Professor Hideaki Ashitate

Area and Subject Taught Public Administration, Political Science
Research Theme(s) (1) Official Development Assistance (ODA)
(2) Governance
Academic Degrees M.A., Kyoto University; Ph.D., University of Pittsburgh
Keywords for Research Field Public Administration, ODA, Comparative Inquiry, Governance
Office Phone Number 81-75-705-1719
e-mail

Research Overview

Focusing on Japanese foreign aid administration, or Official Development Assistance (ODA), one may find two trends since the 1990s, specifically two kinds of changes,which seem to contradict each other. One trend is "Participatory ODA," in which the Japanese government, including the Ministry of Foreign Affairs (MOFA), eagerly asks Non-governmental Organizations (NGOs) to participate in aid activities. The other is the increasing attempts of MOFA to "steer" Japanese ODA so as to gather more information on the needs of potential recipients and organize coherent aid strategies. It is difficult to examine these seemingly contradictory trends merely from conventional perspectives: governance by hierarchy and that by market. This is why I am using the framework of "governance by network," which is more attentive to the difference between policy implementation and policy coordination. One of my academic goals is to demonstrate similarities between ODA and other public policies.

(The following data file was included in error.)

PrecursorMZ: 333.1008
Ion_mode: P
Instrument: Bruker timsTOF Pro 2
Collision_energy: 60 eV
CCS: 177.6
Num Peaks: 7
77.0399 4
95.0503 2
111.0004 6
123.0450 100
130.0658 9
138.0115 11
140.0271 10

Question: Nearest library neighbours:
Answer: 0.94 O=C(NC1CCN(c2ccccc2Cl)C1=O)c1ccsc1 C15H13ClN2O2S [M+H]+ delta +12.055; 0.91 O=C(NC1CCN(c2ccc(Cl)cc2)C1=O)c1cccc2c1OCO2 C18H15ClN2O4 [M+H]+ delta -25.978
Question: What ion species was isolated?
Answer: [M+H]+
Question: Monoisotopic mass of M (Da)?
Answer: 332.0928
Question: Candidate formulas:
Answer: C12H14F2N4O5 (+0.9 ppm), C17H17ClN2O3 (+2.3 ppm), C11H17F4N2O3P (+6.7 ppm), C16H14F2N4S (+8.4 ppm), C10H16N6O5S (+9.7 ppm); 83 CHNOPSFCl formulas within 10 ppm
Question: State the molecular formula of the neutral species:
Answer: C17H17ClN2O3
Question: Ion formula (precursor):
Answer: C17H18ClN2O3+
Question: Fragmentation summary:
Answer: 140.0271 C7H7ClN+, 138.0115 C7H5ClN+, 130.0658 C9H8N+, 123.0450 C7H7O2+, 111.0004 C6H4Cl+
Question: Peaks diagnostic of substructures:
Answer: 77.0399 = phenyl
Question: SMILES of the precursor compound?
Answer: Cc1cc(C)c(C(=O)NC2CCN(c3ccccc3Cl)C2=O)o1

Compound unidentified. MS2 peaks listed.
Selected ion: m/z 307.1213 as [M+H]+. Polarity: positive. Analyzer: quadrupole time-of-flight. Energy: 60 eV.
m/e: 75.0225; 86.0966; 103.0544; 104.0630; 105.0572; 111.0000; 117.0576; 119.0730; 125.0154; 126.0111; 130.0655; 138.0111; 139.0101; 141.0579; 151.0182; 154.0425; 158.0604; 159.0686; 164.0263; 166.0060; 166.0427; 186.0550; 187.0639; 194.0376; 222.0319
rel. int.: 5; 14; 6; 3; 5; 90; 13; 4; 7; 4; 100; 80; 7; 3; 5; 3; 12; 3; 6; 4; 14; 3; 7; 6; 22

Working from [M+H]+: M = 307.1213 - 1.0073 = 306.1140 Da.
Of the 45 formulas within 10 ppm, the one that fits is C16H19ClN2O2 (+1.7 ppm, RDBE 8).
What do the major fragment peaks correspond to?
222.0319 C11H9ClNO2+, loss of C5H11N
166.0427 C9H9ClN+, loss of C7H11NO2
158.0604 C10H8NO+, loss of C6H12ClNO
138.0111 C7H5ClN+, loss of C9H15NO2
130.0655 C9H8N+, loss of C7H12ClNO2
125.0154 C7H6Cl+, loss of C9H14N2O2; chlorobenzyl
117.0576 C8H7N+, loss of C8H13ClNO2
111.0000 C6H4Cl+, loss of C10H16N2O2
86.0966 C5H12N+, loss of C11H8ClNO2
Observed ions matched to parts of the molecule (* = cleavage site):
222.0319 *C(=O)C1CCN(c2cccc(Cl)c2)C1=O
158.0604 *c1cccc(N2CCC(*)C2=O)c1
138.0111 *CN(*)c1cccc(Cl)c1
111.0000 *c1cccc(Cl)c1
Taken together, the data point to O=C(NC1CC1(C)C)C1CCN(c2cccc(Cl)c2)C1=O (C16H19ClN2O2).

Notable Publications and Works

  1. Ashitate, H. (2008). Foreign aid policies in the presidential and parliamentary systems: Beyond the institutional differences. Interdisciplinary Information Sciences, 14(2) ,145-153.
  2. Ashitate, H. (2007). Foreign aid (ODA) as a public policy. Interdisciplinary Information Sciences, 13(1) , 129-138.
  3. Ashitate, H. (2003). Changing Japanese politico- economic structures in the 1990s and transformation of the paradigm in Japanese ODA (in Japanese). In M. Muramatsu, and T. Shiraishi. (Eds.), Nihon no seiji-keizai to Ajia shokoku: Seiji chitsujo hen [Japanese political economy and Asian countries: Political orders](pp.197-222). Kyoto: Nichibunken.